The DoT report says that eLoran was not part of the DHS effort because of the lack of transmitters in the area. However, “DHS had previously studied eLORAN performance under a Cooperative Research and Development Agreement (CRADA) with Harris Corporation and UrsaNav and had an understanding of its capabilities.
A report of DHS’ December 2018 work is not publicly available, though DOT says it was used to inform their efforts.
The 437 page DOT report is filled to the brim with detailed information about the project, individual technologies, and demonstration results.
The Executive Summary says that, in addition to the findings from the DHS December 2018 effort (which, as mentioned above, don’t seem to be publicly available), the DOT demonstration had four key findings:
- All TRL-qualified vendors offered showed PNT “performance of value” and one showed value in all scenarios.
- Neither eLoran company succeeded in the Static Basement Timing scenario.
- R-Mode ranging did not meet the minimum technical readiness level (TRL) of 6.
- Deployment effort and coverage (infrastructure per unit area) are significant cost factors.
Addressing the needs of critical infrastructure owners and operators, the report concluded the needed “…technologies are LF and UHF terrestrial and L-band satellite broadcasts for PNT functions with supporting fiber optic time services to transmitters/control segments.”
Reactions and Way Forward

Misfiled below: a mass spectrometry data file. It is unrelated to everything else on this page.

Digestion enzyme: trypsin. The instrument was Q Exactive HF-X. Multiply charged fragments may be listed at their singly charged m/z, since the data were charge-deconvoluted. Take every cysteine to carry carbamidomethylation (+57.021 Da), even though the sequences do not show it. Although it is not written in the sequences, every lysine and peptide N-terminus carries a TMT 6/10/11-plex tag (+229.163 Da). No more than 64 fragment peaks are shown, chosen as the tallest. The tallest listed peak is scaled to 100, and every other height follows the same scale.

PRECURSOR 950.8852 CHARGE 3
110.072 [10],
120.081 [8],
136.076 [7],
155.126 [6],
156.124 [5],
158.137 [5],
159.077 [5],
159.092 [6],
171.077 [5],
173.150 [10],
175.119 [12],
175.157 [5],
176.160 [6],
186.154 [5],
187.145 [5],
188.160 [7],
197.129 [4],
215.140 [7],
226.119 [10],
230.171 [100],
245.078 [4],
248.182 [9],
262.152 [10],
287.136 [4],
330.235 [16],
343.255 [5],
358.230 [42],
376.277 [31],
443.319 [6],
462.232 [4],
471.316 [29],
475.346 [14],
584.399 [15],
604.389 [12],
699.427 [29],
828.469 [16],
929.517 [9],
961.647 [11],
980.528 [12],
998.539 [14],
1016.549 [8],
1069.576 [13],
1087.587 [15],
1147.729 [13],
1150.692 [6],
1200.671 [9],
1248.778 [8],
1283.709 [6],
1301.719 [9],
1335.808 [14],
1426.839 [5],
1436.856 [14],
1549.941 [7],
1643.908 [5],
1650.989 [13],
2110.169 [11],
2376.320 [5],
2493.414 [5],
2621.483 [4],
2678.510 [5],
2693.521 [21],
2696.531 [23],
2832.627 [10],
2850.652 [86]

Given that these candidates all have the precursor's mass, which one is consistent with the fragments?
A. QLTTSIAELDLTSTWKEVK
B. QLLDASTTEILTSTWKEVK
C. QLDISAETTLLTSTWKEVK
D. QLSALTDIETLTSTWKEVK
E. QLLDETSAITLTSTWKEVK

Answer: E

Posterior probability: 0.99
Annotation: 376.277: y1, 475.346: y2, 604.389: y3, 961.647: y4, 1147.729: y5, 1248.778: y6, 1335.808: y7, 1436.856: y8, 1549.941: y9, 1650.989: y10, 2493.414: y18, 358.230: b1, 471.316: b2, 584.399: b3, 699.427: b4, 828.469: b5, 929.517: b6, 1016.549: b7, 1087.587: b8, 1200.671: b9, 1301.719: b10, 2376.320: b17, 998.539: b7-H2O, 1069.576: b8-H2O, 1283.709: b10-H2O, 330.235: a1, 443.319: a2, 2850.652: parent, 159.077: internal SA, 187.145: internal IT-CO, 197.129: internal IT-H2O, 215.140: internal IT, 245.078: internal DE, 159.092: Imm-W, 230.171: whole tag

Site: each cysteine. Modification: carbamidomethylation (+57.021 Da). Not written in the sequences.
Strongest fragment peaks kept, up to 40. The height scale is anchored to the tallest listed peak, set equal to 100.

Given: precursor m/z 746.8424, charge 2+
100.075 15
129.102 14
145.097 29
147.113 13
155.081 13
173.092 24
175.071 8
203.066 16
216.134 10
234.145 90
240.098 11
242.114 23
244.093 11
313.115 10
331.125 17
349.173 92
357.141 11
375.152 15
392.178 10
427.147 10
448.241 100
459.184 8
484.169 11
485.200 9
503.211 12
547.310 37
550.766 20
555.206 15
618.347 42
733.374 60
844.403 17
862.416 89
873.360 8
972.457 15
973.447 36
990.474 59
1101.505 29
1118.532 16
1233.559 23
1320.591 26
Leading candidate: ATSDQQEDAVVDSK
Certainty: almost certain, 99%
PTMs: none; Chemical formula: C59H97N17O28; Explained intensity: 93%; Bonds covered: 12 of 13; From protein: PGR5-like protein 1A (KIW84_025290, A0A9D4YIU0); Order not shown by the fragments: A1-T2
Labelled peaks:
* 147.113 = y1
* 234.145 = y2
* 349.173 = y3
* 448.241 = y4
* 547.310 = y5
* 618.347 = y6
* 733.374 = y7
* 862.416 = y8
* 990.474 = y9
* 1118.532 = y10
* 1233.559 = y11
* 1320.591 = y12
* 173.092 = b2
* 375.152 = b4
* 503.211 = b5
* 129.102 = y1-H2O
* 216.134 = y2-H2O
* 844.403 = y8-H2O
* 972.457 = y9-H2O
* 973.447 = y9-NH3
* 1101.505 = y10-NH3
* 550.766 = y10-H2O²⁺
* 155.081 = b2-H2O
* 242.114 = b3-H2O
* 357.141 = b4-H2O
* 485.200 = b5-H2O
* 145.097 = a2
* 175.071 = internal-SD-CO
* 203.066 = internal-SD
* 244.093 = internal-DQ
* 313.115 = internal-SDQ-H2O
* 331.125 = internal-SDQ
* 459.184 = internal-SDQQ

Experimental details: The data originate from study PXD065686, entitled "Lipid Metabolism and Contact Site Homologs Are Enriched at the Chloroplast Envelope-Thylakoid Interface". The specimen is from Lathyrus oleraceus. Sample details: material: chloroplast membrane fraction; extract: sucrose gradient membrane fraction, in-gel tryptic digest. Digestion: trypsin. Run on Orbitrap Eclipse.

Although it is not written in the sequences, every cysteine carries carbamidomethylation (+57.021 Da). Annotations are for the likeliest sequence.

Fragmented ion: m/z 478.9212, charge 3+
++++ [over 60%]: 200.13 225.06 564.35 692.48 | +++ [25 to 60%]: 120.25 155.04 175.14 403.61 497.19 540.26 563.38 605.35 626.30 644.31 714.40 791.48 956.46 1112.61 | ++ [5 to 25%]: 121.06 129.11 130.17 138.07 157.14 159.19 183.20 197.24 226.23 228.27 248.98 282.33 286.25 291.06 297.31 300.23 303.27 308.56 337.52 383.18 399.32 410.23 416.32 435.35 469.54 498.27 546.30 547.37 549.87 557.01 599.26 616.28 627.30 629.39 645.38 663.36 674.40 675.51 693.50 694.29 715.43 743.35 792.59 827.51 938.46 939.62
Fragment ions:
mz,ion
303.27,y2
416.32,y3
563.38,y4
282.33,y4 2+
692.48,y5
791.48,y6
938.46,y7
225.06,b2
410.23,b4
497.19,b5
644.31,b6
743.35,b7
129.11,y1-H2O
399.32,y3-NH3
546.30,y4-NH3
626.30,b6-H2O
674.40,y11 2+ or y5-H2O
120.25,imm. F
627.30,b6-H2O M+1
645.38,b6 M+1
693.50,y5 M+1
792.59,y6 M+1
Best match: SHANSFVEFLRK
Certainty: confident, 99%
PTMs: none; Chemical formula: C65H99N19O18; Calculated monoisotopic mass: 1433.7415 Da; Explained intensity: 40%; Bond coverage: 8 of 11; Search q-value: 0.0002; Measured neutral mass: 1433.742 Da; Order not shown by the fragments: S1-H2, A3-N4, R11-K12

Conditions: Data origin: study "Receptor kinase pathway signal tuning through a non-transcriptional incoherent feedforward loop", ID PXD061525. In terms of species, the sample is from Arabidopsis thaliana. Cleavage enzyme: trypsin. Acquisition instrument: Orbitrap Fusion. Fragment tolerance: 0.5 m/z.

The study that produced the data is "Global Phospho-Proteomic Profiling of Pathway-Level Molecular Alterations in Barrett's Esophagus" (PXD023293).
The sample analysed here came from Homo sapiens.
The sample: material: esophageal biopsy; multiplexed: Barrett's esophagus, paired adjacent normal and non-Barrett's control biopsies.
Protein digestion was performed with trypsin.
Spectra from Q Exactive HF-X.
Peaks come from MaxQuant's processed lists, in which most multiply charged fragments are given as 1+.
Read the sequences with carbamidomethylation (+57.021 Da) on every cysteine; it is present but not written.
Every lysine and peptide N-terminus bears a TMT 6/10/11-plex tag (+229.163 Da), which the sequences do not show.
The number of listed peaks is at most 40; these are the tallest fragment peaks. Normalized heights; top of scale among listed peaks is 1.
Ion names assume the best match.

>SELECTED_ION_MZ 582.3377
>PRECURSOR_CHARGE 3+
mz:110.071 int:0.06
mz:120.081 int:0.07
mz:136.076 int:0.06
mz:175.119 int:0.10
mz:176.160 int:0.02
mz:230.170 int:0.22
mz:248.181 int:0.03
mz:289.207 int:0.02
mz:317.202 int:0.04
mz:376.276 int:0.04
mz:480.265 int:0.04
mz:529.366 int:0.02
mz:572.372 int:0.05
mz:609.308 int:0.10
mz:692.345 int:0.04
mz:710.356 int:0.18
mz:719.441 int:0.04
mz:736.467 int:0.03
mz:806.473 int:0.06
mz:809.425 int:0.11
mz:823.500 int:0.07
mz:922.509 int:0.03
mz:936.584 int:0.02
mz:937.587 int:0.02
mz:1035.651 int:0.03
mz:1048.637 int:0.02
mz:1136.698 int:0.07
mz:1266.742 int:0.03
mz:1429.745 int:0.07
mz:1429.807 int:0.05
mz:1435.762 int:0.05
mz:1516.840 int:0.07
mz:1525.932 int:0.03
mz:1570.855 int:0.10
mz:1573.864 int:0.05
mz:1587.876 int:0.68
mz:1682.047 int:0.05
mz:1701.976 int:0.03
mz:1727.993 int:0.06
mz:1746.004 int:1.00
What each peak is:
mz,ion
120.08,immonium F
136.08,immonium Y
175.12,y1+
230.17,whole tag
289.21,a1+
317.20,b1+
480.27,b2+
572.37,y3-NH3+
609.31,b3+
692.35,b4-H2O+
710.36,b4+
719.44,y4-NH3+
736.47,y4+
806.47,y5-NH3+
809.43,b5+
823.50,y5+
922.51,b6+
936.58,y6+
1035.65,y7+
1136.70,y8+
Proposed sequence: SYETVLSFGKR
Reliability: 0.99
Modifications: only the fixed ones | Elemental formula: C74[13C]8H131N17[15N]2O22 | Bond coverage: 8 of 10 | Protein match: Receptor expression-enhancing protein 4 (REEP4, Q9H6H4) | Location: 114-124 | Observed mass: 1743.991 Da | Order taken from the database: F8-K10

Government officials and industry observers alike have welcomed the report, though it does leave some questions on the table.
One is about other national PNT needs. The congressional tasking was to report on GPS backup technologies for critical infrastructure and national security. Last week’s report focuses on critical infrastructure needs. Information on national security requirements, some of which is classified, was provided Congress separately by DHS and the Department of Defense.
“Economic and homeland security are sometimes considered by agencies and Congress as subsets of national security, sometimes not,” according to one analyst. “So, we don’t know if the needs of first responders, delivery services, civil government agencies, and other essential users were ever formally considered. The good news is that the combination of systems identified, if implemented and made available to all, would likely meet the needs of most.”
Other open issues are about implementing the report’s recommendations.
Some have been quick to point out that the demonstrations were to inform the government, not part of a procurement.
“If this was for an acquisition, it would have been done differently,” said one government retiree. “Rather than having vendors set up and operate the equipment, government evaluators would have been much more hands on. And they would have made every effort to do all the trials at the same location.”
Going forward cost will also an important factor, as mentioned in the report’s key findings. “Depending on who you want to serve and where, the costs different technologies vary by orders of magnitude” said one provider.
Reaction from those involved with the demonstration project has been generally upbeat with praise for DOT’s effort and anticipation of more progress.
Typical were comments from Ganesh Pattabiraman, CEO at NextNav who appreciated the real-world scenarios DOT used in the project. Regarding next steps he said, “We look forward to working with Congress on implementing the report’s recommendations.”